July 1st, 2013

DSM-5 stirs some controversy

After more than 10 years of discussions, committee meetings and revisions, the American Psychiatric Association finalized the DSM-5 and released it at the annual meeting in May. Although the project involved a cross-section of experts in psychiatry, psychology and science, the manual has been met with both open arms and skepticism from a variety of mental health professionals as well as some individuals in the general public.

Two weeks before release of the DSM-5, broadcast and print media headlines proclaimed widespread criticism of the manual and announced that the National Institute of Mental Health (NIMH), which funds a significant amount of mental health research, intended to withdraw support for the new version. But according to Bruce Cuthbert, Ph.D., director of NIMH’s Division of Adult Translational Research and Treatment Development, the issue demands some clarification. He says, “We are not withdrawing support, but reorienting research away from the DSM. We won’t stop funding, but there will be a transitional period.”

Cuthbert explains that for the past 10 to 15 years, there has been growing evidence that for research purposes, the DSM does not match with genetics, neuroscience and behavioral science findings. “We are trying to get a better understanding of mental health by studying major behavioral systems and related brain circuits,” he says.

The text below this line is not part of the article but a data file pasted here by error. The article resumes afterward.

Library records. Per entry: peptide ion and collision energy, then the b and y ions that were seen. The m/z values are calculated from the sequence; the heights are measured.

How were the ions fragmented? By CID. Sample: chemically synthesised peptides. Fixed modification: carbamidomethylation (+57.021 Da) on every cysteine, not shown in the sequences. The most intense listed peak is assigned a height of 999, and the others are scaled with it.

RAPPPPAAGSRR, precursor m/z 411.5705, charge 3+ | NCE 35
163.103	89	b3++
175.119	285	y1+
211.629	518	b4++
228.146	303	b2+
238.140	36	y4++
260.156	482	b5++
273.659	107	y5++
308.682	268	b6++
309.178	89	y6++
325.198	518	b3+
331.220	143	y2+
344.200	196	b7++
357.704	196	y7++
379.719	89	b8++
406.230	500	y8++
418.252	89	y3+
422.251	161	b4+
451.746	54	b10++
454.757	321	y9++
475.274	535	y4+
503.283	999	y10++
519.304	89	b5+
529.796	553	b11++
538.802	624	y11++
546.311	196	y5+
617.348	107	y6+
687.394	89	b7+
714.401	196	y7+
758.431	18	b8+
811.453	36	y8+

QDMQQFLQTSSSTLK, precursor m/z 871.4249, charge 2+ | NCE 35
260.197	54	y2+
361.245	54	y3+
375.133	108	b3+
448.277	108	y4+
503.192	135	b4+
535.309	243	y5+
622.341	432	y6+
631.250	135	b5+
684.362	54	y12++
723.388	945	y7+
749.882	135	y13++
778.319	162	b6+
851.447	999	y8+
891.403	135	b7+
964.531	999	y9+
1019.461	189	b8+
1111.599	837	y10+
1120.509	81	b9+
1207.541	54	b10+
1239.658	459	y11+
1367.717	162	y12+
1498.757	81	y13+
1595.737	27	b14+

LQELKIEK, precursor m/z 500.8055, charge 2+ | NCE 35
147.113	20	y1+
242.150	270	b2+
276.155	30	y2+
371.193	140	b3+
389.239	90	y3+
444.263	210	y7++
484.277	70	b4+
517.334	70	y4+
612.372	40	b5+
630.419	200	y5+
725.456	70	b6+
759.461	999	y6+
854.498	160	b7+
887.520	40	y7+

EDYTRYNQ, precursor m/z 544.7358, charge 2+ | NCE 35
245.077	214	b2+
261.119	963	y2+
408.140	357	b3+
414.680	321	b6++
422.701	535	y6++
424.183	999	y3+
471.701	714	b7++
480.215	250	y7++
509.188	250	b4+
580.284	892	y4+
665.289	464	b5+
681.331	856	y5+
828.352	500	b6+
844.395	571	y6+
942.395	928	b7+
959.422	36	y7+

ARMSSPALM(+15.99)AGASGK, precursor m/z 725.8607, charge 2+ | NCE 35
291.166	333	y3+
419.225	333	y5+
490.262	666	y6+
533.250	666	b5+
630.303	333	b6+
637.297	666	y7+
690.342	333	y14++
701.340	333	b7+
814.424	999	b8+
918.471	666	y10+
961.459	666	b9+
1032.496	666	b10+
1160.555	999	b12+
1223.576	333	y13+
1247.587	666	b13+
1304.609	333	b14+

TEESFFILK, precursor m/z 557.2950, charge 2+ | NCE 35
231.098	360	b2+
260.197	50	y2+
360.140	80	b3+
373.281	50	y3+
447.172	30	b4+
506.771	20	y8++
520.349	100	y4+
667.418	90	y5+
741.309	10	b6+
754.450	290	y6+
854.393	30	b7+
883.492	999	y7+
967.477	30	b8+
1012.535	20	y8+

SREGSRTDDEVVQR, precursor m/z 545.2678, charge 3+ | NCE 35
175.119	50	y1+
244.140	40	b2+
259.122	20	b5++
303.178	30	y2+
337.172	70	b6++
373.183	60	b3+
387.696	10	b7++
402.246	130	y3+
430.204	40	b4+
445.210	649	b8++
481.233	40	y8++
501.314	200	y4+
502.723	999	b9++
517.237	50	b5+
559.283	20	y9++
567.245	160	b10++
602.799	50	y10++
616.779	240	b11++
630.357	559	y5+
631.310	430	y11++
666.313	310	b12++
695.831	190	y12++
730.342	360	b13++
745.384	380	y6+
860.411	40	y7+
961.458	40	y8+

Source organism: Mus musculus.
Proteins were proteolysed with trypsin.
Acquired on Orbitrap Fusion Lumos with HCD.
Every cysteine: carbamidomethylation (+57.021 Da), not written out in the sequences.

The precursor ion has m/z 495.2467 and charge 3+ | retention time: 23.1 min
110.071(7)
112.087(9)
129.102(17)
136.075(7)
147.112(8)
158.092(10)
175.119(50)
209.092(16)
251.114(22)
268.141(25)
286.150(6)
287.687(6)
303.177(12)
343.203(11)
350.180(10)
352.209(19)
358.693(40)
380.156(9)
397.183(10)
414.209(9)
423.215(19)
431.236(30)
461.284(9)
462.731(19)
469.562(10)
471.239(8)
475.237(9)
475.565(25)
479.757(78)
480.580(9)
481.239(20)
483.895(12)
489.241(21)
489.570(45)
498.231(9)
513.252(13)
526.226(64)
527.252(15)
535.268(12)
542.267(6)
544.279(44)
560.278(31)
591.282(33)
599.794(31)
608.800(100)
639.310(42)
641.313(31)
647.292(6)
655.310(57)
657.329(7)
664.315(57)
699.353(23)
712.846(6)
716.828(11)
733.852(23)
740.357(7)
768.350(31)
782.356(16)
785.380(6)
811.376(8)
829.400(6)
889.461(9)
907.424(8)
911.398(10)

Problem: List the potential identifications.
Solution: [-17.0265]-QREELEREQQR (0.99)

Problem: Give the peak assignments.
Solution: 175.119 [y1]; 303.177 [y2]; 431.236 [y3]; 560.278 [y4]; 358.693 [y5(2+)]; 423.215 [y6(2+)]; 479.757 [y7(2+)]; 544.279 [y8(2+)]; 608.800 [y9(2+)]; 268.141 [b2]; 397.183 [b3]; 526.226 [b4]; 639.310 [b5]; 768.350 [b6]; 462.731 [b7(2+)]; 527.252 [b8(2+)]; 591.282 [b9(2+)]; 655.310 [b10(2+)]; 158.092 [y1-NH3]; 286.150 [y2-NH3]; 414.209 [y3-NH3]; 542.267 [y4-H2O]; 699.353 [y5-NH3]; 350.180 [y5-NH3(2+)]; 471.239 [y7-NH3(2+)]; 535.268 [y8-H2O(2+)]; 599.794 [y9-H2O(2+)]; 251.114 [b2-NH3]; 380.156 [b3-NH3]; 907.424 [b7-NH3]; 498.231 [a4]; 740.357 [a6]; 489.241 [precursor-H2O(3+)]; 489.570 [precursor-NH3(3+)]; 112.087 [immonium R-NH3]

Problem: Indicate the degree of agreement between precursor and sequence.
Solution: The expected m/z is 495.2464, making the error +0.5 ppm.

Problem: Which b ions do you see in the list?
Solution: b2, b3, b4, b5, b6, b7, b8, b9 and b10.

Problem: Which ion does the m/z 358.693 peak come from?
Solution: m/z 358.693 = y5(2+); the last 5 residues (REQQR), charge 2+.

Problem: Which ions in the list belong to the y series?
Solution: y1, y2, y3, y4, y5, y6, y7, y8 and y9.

In response to the demand to do a better job of measuring behavior, NIMH developed the Research Domain Criteria (RDoC) in February 2009, a long-term project that involves studies that will help build the research literature. “It’s the implementation of the NIMH strategic plan and a work in progress, not a competing system with the DSM,” says Cuthbert, “but it will inform how to revise the DSM and the International Classification of Diseases in the future. We see it as part of the movement toward precision medicine.”

In a statement by the American Psychiatric Association, David Kupfer, M.D., chair of the DSM-5 task force, acknowledges that mental health professionals “…hope to be able to identify disorders using biological and genetic markers that provide precise diagnoses that can be delivered with complete reliability and validity.” He notes that such discoveries have not yet taken place. “It is clinical experience and evidence, as well as growing empirical research that have advanced our understanding of disorders such as autism spectrum disorder, bipolar disorder and schizophrenia.”

Kupfer adds, “DSM, at its core, is a guidebook to help clinicians describe and diagnose the behaviors and symptoms of their patients. It provides clinicians with a common language to deliver the best patient care possible.”

Cuthbert reaffirms the NIMH’s commitment to support the DSM, with RDoC as a supplementary instrument. “We have not changed our position that the DSM is the most useful clinical instrument available,” he says, and hopes to dispel any misconceptions that mental disorders are not real. “We believe, in fact, that mental illness is a serious disorder and that effective treatment is available.”

The American Psychological Association does not have any comment at this time, according to Audrey Hamilton, public affairs associate.

By Phyllis Hanlon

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